Schallerite



Schallerite is a manganese arsenic silicate hydroxide mineral of the friedelite group. Its composition, a matter of ambiguity for many years, was redefined by Dunn et al. (1981c). Substitution of Mg and Zn for Mn is common, although minor in percentage of total cations. Manganese varies from 6.7 to 7.5 of the 8 octahedral cations. Silicon and arsenic are relatively constant in clean material. Ferric iron was detected, but its role is unclear; it varies from 0.1 to 0.4 atoms per 8 octahedral cations. The schallerite formula can be derived from that of friedelite by the substitution of two O for two (OH), coupled with the addition of As3+(OH). Schallerite which occurs in spheroidal aggregates has lower As2O3 values; these might be due to intimate, interlayer mixing of other minerals, such as friedelite and manganpyrosmalite, neither of which contains essential As; either one would serve to lower resultant arsenic values. Analyses of friedelite/schallerite mechanical mixtures showed no solid solution of As; such mixtures are composed of materials of end-member compositions.
Schallerite was first described from Franklin by Gage et al. (1925). It was subsequently restudied by Bauer and Berman (1928), who showed a chemical relationship with friedelite, established the arsenic as trivalent instead of pentavalent as initially reported, and described a new occurrence in spheroidal aggregates. The polytypic relationship among schallerite, manganpyrosmalite, and friedelite was suggested by Frondel and Bauer (1953) and discussed by Kashaev and Drits (1970). McConnell (1954) determined that schallerite is hexagonal and discussed the layered aspects of the structure relative to the chemical composition.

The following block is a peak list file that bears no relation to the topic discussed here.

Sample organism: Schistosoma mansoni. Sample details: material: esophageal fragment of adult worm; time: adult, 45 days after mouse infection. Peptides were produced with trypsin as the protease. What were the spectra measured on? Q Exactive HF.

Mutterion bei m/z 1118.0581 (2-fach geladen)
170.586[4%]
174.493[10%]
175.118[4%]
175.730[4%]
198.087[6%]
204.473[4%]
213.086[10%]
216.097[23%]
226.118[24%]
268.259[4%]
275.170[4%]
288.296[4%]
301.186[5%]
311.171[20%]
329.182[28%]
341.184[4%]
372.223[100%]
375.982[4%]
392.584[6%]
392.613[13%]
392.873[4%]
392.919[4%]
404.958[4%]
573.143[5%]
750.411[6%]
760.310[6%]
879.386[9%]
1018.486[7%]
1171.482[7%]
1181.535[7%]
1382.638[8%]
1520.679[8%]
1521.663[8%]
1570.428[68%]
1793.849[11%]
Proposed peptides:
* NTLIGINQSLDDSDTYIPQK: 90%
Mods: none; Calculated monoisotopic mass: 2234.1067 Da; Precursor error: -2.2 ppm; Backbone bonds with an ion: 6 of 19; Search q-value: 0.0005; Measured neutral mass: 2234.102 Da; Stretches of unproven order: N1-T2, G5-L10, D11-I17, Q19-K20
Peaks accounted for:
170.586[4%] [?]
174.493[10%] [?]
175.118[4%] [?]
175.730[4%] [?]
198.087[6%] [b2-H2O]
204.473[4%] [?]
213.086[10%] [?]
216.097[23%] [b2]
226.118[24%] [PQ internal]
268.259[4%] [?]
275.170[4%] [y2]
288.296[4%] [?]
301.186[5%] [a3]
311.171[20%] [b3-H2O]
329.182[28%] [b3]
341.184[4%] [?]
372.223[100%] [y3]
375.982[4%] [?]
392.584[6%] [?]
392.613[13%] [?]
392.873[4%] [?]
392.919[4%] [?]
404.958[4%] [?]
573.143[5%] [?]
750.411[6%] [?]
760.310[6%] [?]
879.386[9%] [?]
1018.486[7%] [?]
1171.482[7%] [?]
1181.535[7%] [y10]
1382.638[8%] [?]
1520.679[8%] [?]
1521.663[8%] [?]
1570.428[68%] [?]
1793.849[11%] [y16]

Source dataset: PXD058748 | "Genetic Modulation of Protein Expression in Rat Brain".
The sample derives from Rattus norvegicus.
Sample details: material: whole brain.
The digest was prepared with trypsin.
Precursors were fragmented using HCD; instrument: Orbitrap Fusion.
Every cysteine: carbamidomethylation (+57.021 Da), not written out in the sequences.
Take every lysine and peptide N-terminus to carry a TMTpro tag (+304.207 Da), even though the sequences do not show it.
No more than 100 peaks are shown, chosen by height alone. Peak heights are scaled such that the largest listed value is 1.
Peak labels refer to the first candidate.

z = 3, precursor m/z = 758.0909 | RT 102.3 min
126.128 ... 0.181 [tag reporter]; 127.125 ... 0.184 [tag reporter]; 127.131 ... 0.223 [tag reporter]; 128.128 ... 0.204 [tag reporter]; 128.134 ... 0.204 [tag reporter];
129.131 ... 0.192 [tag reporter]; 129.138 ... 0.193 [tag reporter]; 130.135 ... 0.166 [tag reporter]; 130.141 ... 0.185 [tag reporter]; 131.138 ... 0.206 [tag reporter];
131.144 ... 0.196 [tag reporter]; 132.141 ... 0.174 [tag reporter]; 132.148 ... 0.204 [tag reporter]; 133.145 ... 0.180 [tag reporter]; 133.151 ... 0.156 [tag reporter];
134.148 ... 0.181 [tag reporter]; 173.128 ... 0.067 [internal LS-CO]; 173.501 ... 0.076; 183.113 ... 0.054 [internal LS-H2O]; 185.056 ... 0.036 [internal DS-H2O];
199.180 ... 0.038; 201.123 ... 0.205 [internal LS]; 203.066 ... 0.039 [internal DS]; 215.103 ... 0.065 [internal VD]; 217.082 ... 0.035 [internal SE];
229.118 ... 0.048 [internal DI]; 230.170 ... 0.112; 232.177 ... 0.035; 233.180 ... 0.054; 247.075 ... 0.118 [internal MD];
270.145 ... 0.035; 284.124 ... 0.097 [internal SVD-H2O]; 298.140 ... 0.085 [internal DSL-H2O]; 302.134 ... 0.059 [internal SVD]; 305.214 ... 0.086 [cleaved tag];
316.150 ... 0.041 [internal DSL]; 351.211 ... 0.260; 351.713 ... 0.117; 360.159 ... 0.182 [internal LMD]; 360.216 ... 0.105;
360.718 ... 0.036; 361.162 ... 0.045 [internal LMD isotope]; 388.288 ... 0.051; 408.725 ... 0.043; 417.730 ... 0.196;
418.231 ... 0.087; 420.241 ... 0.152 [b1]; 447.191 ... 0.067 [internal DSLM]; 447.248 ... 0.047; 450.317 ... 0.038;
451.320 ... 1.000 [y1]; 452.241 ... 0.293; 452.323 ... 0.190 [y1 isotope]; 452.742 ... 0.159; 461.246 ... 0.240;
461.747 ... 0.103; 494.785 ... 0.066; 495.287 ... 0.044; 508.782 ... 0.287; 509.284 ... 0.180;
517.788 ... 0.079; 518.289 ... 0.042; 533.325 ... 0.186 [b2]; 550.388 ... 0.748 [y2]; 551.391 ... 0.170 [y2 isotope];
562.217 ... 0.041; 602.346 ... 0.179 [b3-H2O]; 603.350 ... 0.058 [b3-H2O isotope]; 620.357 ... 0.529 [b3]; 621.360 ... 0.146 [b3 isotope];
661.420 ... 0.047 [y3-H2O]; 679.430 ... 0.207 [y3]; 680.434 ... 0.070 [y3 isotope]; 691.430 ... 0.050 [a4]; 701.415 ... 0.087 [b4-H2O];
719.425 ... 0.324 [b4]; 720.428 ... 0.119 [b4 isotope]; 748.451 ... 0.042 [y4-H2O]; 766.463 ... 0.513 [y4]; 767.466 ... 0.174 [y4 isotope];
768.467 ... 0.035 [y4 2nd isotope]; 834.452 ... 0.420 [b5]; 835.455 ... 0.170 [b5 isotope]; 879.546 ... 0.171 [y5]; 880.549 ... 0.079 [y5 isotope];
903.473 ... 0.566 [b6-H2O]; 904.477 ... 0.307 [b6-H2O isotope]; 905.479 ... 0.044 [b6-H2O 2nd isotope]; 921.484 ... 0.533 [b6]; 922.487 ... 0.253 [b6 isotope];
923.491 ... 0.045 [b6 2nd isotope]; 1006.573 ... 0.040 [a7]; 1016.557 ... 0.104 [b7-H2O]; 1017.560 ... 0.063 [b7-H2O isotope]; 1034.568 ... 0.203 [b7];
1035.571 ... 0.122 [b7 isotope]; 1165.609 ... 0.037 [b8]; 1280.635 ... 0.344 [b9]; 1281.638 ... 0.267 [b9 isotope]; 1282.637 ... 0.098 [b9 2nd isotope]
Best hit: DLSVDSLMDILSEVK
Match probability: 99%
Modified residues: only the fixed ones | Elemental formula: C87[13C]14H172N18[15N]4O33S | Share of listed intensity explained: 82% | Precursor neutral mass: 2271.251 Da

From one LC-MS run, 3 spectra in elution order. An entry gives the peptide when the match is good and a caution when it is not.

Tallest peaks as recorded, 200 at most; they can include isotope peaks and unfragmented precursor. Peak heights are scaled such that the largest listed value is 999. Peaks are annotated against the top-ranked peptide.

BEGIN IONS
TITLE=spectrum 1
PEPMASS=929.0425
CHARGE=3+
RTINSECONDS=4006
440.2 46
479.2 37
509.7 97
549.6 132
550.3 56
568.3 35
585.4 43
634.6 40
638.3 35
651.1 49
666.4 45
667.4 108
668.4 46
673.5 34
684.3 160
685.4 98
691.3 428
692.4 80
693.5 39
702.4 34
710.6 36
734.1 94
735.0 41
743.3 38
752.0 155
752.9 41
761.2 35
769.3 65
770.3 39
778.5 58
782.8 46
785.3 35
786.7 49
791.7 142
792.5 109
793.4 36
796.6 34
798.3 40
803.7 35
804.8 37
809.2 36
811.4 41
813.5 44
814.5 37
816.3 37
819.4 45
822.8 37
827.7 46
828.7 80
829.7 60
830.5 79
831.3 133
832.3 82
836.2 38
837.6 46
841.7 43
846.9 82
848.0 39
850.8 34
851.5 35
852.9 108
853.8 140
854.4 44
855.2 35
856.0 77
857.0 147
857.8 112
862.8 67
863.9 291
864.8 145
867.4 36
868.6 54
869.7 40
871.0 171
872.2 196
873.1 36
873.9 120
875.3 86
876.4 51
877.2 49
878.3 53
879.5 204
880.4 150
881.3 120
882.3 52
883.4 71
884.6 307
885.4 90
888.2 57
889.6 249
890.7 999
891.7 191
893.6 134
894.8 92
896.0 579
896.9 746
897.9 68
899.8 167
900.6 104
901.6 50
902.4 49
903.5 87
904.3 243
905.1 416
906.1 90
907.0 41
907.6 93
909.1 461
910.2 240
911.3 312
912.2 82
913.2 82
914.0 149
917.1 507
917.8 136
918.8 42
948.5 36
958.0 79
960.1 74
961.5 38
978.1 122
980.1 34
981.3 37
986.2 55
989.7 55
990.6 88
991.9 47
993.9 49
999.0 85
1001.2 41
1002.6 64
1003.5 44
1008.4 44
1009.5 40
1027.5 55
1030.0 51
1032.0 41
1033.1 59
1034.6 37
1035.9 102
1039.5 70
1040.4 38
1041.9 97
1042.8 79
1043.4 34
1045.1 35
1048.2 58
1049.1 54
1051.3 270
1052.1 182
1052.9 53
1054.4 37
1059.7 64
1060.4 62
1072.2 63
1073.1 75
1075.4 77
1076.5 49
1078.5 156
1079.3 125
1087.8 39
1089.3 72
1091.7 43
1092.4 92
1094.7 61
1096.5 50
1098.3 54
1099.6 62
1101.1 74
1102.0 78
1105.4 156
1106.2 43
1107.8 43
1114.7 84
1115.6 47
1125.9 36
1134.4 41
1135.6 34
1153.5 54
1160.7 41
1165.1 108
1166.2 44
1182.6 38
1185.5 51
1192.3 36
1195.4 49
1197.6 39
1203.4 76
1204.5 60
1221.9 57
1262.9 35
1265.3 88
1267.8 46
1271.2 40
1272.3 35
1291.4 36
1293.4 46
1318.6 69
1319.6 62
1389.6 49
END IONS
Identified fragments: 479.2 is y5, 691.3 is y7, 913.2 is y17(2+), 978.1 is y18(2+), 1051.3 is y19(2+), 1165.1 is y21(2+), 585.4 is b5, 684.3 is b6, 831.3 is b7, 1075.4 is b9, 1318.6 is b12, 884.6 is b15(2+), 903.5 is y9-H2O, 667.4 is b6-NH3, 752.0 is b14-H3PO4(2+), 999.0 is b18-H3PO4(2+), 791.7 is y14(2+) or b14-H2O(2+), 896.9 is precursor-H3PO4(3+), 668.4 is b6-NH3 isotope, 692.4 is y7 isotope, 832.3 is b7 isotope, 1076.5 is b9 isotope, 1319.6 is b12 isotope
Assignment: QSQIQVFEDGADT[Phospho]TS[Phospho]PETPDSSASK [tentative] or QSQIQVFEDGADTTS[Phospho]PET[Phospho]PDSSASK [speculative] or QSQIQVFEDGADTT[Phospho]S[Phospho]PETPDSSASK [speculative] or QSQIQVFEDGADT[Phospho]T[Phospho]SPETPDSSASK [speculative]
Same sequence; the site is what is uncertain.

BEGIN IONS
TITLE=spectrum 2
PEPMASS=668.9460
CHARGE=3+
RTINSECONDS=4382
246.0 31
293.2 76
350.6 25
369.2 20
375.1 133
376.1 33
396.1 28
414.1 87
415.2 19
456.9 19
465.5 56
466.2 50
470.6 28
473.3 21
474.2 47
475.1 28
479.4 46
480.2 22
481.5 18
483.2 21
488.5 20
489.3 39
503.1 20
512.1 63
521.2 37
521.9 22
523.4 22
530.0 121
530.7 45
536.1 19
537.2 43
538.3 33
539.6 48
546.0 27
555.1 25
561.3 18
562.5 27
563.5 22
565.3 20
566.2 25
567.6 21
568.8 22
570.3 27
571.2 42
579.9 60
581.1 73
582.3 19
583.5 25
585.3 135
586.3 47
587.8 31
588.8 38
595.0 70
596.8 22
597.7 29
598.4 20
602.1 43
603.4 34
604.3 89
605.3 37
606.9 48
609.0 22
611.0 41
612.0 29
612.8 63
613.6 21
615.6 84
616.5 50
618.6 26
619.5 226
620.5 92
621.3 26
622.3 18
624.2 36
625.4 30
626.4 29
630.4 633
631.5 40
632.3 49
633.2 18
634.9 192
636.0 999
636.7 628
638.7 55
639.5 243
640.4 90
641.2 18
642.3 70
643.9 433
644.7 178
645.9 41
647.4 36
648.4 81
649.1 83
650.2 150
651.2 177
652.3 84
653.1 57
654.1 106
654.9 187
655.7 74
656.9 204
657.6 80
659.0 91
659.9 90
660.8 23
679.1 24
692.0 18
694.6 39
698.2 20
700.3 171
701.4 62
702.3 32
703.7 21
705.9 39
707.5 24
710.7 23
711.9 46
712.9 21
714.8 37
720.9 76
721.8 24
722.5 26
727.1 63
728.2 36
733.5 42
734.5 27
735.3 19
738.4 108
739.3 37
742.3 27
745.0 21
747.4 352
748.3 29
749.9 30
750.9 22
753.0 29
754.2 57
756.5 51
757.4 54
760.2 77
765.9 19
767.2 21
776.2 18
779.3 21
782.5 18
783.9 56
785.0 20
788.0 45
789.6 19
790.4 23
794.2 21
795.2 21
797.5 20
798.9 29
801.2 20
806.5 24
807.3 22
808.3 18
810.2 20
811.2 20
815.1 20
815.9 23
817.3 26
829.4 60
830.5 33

The chemical aspects of schallerite were the focus of much speculation. Berman (1937) had suggested substitutions involving (Si-As) and (OH-Cl), and Hey (1956) suggested an additive solid-solution mechanism for As rather than substitution. Takeuchi et al. (1969) showed that the schallerite structure and other variants could be derived from the simpler manganpyrosmalite structure. Dunn et al. (1981c) provided much analytical and descriptive data and proposed the extant formula for schallerite. Schallerite is clearly related to friedelite, manganpyrosmalite, nelenite, mcGillite, and pyrosmalite, the first three of which occur at these deposits.
The crystal structure of schallerite was described by Kato and Watanabe (1992). They found that schallerite has a two-layer structure and that arsenic in the form of As3O6 is present in the voids of twelve-membered rings. They also communicated a finding by other researchers that schallerite may be two-layer orthorhombic.
The original schallerite occurs as massive material, some with fine pyramidal crystals. The color varies from reddish-brown for massive aggregates to light pinkish-orange for transparent crystals. The luster is vitreous to slightly waxy. The density is 3.37 g/cm3 (meas.), in good agreement with values calculated for the theoretical formula. Schallerite is distinguished from friedelite and manganpyrosmalite only with difficulty. The higher density and refractive indices of schallerite are useful, but because mixtures are common, X-ray diffraction, optical, and microprobe techniques are best employed.